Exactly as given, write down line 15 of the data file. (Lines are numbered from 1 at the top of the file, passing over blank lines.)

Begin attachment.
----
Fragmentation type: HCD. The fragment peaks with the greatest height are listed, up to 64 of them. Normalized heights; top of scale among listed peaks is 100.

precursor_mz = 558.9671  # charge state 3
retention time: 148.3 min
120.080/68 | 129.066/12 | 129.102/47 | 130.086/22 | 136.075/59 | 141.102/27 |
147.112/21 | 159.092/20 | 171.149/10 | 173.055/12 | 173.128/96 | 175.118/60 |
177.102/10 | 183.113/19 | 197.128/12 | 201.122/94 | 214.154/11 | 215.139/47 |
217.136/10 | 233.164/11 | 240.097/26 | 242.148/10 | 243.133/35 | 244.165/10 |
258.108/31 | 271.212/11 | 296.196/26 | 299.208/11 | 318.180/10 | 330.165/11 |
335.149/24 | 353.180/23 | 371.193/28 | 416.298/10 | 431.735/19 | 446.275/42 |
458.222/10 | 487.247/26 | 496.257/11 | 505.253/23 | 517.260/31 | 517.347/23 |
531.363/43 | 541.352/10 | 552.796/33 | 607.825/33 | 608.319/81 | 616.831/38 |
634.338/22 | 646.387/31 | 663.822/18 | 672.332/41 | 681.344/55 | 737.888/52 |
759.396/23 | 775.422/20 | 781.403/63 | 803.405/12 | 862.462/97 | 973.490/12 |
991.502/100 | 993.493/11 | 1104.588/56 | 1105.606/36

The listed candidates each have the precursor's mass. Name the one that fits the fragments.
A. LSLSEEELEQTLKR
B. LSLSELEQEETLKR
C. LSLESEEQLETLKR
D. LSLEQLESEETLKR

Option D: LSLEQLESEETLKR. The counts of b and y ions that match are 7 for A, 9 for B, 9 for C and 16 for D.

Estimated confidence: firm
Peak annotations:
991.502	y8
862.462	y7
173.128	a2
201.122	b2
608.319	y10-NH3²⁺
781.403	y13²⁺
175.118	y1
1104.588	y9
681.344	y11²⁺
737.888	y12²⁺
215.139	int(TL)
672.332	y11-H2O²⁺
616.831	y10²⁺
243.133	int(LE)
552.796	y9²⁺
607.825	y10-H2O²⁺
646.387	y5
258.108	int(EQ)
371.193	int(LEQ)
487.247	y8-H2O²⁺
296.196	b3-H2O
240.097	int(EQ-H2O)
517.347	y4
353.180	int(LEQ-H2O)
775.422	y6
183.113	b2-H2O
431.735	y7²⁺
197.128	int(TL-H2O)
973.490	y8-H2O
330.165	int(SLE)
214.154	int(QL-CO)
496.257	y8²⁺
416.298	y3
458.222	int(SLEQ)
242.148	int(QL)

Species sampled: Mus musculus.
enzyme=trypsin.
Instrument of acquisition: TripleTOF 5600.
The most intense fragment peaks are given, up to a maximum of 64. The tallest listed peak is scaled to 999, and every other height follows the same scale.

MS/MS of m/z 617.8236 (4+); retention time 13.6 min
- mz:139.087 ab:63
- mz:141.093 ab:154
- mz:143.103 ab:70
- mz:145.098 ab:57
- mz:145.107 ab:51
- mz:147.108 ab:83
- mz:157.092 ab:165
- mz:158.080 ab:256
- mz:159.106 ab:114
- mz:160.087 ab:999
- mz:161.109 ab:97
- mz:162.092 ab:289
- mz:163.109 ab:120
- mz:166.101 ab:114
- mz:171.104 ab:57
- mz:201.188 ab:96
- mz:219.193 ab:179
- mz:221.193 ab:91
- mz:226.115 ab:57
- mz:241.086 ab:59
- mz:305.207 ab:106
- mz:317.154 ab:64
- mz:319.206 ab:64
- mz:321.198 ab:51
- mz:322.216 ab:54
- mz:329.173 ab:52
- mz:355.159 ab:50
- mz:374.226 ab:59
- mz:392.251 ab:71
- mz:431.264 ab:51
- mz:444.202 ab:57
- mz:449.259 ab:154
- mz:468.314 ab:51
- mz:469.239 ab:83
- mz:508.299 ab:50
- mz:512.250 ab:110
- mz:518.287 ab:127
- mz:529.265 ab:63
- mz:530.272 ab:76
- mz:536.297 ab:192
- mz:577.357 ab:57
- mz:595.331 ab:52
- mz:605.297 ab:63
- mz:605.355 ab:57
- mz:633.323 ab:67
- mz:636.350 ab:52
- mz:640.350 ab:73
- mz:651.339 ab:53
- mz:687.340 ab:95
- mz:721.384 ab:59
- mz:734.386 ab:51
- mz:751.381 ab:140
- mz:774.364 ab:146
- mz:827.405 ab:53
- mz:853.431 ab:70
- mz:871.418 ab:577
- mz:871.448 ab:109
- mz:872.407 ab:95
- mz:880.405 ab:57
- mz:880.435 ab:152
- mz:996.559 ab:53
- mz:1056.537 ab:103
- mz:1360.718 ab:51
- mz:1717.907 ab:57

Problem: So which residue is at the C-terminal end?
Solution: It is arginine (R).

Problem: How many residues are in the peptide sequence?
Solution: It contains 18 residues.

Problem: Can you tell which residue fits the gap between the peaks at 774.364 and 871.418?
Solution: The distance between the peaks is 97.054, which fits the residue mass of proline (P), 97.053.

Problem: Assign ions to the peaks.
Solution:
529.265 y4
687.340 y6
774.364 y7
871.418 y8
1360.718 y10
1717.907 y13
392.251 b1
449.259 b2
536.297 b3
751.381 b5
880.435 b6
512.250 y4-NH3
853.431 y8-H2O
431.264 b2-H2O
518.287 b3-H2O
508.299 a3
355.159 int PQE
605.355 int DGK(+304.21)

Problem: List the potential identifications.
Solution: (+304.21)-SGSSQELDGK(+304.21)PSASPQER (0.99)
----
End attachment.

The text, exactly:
The listed candidates each have the precursor's mass. Name the one that fits the fragments.